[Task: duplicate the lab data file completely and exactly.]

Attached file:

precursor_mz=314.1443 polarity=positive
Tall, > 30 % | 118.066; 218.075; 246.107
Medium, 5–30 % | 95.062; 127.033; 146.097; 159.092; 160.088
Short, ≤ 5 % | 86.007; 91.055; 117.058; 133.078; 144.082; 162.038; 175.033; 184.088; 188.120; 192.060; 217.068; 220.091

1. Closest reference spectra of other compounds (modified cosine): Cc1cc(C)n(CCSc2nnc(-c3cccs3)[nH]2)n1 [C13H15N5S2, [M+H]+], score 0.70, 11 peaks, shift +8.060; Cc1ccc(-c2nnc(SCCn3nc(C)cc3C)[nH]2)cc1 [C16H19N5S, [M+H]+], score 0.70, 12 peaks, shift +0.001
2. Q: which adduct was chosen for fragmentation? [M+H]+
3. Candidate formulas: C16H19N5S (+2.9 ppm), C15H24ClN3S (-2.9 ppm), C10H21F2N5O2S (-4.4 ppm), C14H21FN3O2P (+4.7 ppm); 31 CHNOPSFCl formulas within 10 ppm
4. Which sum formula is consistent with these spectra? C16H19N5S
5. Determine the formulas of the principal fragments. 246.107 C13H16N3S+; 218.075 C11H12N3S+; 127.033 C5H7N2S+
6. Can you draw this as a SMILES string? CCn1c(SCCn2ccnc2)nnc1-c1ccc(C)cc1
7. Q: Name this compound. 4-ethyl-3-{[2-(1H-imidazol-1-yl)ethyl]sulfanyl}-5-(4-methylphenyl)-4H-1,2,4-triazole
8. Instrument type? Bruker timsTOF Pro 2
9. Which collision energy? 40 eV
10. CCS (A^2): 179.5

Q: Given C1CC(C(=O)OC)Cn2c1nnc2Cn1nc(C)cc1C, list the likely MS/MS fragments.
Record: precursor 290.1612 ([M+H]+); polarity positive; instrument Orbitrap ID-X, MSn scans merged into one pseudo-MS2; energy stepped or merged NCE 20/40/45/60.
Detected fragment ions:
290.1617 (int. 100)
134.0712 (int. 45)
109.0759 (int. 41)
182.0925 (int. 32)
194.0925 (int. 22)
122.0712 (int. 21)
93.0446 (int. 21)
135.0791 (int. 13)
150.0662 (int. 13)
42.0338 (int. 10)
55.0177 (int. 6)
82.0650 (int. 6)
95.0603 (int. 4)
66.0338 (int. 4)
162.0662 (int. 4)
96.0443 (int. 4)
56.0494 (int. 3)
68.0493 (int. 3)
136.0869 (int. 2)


precursor_mz=314.1443 polarity=positive
Tall, > 30 % | 118.066; 218.075; 246.107
Medium, 5–30 % | 95.062; 127.033; 146.097; 159.092; 160.088
Short, ≤ 5 % | 86.007; 91.055; 117.058; 133.078; 144.082; 162.038; 175.033; 184.088; 188.120; 192.060; 217.068; 220.091

1. Closest reference spectra of other compounds (modified cosine): Cc1cc(C)n(CCSc2nnc(-c3cccs3)[nH]2)n1 [C13H15N5S2, [M+H]+], score 0.70, 11 peaks, shift +8.060; Cc1ccc(-c2nnc(SCCn3nc(C)cc3C)[nH]2)cc1 [C16H19N5S, [M+H]+], score 0.70, 12 peaks, shift +0.001
2. Q: which adduct was chosen for fragmentation? [M+H]+
3. Candidate formulas: C16H19N5S (+2.9 ppm), C15H24ClN3S (-2.9 ppm), C10H21F2N5O2S (-4.4 ppm), C14H21FN3O2P (+4.7 ppm); 31 CHNOPSFCl formulas within 10 ppm
4. Which sum formula is consistent with these spectra? C16H19N5S
5. Determine the formulas of the principal fragments. 246.107 C13H16N3S+; 218.075 C11H12N3S+; 127.033 C5H7N2S+
6. Can you draw this as a SMILES string? CCn1c(SCCn2ccnc2)nnc1-c1ccc(C)cc1
7. Q: Name this compound. 4-ethyl-3-{[2-(1H-imidazol-1-yl)ethyl]sulfanyl}-5-(4-methylphenyl)-4H-1,2,4-triazole
8. Instrument type? Bruker timsTOF Pro 2
9. Which collision energy? 40 eV
10. CCS (A^2): 179.5

Q: Given C1CC(C(=O)OC)Cn2c1nnc2Cn1nc(C)cc1C, list the likely MS/MS fragments.
Record: precursor 290.1612 ([M+H]+); polarity positive; instrument Orbitrap ID-X, MSn scans merged into one pseudo-MS2; energy stepped or merged NCE 20/40/45/60.
Detected fragment ions:
290.1617 (int. 100)
134.0712 (int. 45)
109.0759 (int. 41)
182.0925 (int. 32)
194.0925 (int. 22)
122.0712 (int. 21)
93.0446 (int. 21)
135.0791 (int. 13)
150.0662 (int. 13)
42.0338 (int. 10)
55.0177 (int. 6)
82.0650 (int. 6)
95.0603 (int. 4)
66.0338 (int. 4)
162.0662 (int. 4)
96.0443 (int. 4)
56.0494 (int. 3)
68.0493 (int. 3)
136.0869 (int. 2)